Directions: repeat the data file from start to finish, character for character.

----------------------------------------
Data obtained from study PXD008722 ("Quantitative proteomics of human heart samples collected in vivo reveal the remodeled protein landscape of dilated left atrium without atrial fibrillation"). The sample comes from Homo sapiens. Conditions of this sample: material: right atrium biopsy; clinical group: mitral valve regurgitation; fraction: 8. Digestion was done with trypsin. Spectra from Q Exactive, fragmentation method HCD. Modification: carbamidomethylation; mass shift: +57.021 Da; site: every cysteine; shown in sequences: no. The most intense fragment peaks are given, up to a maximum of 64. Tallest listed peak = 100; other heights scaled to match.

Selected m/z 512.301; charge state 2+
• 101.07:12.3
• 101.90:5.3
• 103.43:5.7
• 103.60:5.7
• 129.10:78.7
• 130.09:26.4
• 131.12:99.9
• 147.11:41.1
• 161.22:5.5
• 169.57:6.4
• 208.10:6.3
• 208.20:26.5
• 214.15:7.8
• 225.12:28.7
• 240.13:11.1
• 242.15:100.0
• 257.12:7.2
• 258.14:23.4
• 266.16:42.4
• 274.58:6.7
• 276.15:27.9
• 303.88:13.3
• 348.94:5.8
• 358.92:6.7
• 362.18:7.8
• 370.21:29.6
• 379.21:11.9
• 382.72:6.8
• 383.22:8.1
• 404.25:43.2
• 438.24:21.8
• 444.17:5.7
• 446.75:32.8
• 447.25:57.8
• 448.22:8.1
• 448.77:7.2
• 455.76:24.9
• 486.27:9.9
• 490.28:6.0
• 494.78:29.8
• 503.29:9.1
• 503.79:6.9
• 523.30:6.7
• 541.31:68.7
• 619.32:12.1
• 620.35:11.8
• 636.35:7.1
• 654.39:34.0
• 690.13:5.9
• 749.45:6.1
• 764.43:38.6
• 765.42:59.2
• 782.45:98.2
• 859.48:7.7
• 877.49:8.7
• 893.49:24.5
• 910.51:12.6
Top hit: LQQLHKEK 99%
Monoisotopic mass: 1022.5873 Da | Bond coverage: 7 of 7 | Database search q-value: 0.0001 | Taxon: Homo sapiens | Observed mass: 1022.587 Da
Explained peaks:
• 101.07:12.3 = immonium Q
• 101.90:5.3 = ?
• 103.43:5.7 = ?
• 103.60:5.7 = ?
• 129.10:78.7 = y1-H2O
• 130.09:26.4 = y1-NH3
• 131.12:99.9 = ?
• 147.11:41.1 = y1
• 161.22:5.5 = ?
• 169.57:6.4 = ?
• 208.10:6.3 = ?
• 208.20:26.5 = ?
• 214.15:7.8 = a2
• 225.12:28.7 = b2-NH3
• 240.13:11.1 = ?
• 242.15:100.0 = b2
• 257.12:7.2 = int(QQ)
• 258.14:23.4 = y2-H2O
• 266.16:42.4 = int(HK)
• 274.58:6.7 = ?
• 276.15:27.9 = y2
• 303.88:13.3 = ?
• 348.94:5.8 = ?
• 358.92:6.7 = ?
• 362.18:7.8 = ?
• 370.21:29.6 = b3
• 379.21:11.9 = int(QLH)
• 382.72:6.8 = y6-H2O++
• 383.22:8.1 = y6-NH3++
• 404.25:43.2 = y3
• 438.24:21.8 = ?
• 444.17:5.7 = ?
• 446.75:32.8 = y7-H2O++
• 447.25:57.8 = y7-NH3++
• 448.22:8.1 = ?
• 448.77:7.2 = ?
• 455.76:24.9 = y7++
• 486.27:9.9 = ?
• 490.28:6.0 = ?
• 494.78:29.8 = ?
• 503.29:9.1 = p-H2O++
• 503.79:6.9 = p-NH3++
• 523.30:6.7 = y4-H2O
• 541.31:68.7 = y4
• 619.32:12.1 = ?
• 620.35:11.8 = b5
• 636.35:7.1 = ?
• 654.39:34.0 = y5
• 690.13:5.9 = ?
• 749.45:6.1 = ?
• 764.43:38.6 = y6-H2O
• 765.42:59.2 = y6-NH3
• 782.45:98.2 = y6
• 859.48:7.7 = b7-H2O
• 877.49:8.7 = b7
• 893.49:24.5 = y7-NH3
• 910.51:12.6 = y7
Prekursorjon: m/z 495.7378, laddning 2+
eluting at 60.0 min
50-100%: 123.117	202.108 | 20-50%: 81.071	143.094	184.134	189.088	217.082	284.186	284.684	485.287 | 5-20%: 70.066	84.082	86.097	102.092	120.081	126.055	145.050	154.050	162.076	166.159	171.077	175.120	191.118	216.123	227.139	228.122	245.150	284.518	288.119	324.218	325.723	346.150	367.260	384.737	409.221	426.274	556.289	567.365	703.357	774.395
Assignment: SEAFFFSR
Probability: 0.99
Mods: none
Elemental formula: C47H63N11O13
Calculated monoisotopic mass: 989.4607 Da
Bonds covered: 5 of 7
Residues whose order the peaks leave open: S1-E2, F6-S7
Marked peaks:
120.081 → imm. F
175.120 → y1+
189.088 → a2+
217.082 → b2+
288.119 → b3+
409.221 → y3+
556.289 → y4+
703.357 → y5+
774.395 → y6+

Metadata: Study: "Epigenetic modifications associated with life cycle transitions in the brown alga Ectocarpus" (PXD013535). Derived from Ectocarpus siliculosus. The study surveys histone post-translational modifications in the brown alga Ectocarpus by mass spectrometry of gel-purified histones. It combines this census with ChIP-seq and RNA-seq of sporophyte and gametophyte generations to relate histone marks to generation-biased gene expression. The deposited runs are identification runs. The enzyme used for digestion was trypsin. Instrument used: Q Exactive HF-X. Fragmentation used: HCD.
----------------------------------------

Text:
Data obtained from study PXD008722 ("Quantitative proteomics of human heart samples collected in vivo reveal the remodeled protein landscape of dilated left atrium without atrial fibrillation"). The sample comes from Homo sapiens. Conditions of this sample: material: right atrium biopsy; clinical group: mitral valve regurgitation; fraction: 8. Digestion was done with trypsin. Spectra from Q Exactive, fragmentation method HCD. Modification: carbamidomethylation; mass shift: +57.021 Da; site: every cysteine; shown in sequences: no. The most intense fragment peaks are given, up to a maximum of 64. Tallest listed peak = 100; other heights scaled to match.

Selected m/z 512.301; charge state 2+
• 101.07:12.3
• 101.90:5.3
• 103.43:5.7
• 103.60:5.7
• 129.10:78.7
• 130.09:26.4
• 131.12:99.9
• 147.11:41.1
• 161.22:5.5
• 169.57:6.4
• 208.10:6.3
• 208.20:26.5
• 214.15:7.8
• 225.12:28.7
• 240.13:11.1
• 242.15:100.0
• 257.12:7.2
• 258.14:23.4
• 266.16:42.4
• 274.58:6.7
• 276.15:27.9
• 303.88:13.3
• 348.94:5.8
• 358.92:6.7
• 362.18:7.8
• 370.21:29.6
• 379.21:11.9
• 382.72:6.8
• 383.22:8.1
• 404.25:43.2
• 438.24:21.8
• 444.17:5.7
• 446.75:32.8
• 447.25:57.8
• 448.22:8.1
• 448.77:7.2
• 455.76:24.9
• 486.27:9.9
• 490.28:6.0
• 494.78:29.8
• 503.29:9.1
• 503.79:6.9
• 523.30:6.7
• 541.31:68.7
• 619.32:12.1
• 620.35:11.8
• 636.35:7.1
• 654.39:34.0
• 690.13:5.9
• 749.45:6.1
• 764.43:38.6
• 765.42:59.2
• 782.45:98.2
• 859.48:7.7
• 877.49:8.7
• 893.49:24.5
• 910.51:12.6
Top hit: LQQLHKEK 99%
Monoisotopic mass: 1022.5873 Da | Bond coverage: 7 of 7 | Database search q-value: 0.0001 | Taxon: Homo sapiens | Observed mass: 1022.587 Da
Explained peaks:
• 101.07:12.3 = immonium Q
• 101.90:5.3 = ?
• 103.43:5.7 = ?
• 103.60:5.7 = ?
• 129.10:78.7 = y1-H2O
• 130.09:26.4 = y1-NH3
• 131.12:99.9 = ?
• 147.11:41.1 = y1
• 161.22:5.5 = ?
• 169.57:6.4 = ?
• 208.10:6.3 = ?
• 208.20:26.5 = ?
• 214.15:7.8 = a2
• 225.12:28.7 = b2-NH3
• 240.13:11.1 = ?
• 242.15:100.0 = b2
• 257.12:7.2 = int(QQ)
• 258.14:23.4 = y2-H2O
• 266.16:42.4 = int(HK)
• 274.58:6.7 = ?
• 276.15:27.9 = y2
• 303.88:13.3 = ?
• 348.94:5.8 = ?
• 358.92:6.7 = ?
• 362.18:7.8 = ?
• 370.21:29.6 = b3
• 379.21:11.9 = int(QLH)
• 382.72:6.8 = y6-H2O++
• 383.22:8.1 = y6-NH3++
• 404.25:43.2 = y3
• 438.24:21.8 = ?
• 444.17:5.7 = ?
• 446.75:32.8 = y7-H2O++
• 447.25:57.8 = y7-NH3++
• 448.22:8.1 = ?
• 448.77:7.2 = ?
• 455.76:24.9 = y7++
• 486.27:9.9 = ?
• 490.28:6.0 = ?
• 494.78:29.8 = ?
• 503.29:9.1 = p-H2O++
• 503.79:6.9 = p-NH3++
• 523.30:6.7 = y4-H2O
• 541.31:68.7 = y4
• 619.32:12.1 = ?
• 620.35:11.8 = b5
• 636.35:7.1 = ?
• 654.39:34.0 = y5
• 690.13:5.9 = ?
• 749.45:6.1 = ?
• 764.43:38.6 = y6-H2O
• 765.42:59.2 = y6-NH3
• 782.45:98.2 = y6
• 859.48:7.7 = b7-H2O
• 877.49:8.7 = b7
• 893.49:24.5 = y7-NH3
• 910.51:12.6 = y7
Prekursorjon: m/z 495.7378, laddning 2+
eluting at 60.0 min
50-100%: 123.117	202.108 | 20-50%: 81.071	143.094	184.134	189.088	217.082	284.186	284.684	485.287 | 5-20%: 70.066	84.082	86.097	102.092	120.081	126.055	145.050	154.050	162.076	166.159	171.077	175.120	191.118	216.123	227.139	228.122	245.150	284.518	288.119	324.218	325.723	346.150	367.260	384.737	409.221	426.274	556.289	567.365	703.357	774.395
Assignment: SEAFFFSR
Probability: 0.99
Mods: none
Elemental formula: C47H63N11O13
Calculated monoisotopic mass: 989.4607 Da
Bonds covered: 5 of 7
Residues whose order the peaks leave open: S1-E2, F6-S7
Marked peaks:
120.081 → imm. F
175.120 → y1+
189.088 → a2+
217.082 → b2+
288.119 → b3+
409.221 → y3+
556.289 → y4+
703.357 → y5+
774.395 → y6+

Metadata: Study: "Epigenetic modifications associated with life cycle transitions in the brown alga Ectocarpus" (PXD013535). Derived from Ectocarpus siliculosus. The study surveys histone post-translational modifications in the brown alga Ectocarpus by mass spectrometry of gel-purified histones. It combines this census with ChIP-seq and RNA-seq of sporophyte and gametophyte generations to relate histone marks to generation-biased gene expression. The deposited runs are identification runs. The enzyme used for digestion was trypsin. Instrument used: Q Exactive HF-X. Fragmentation used: HCD.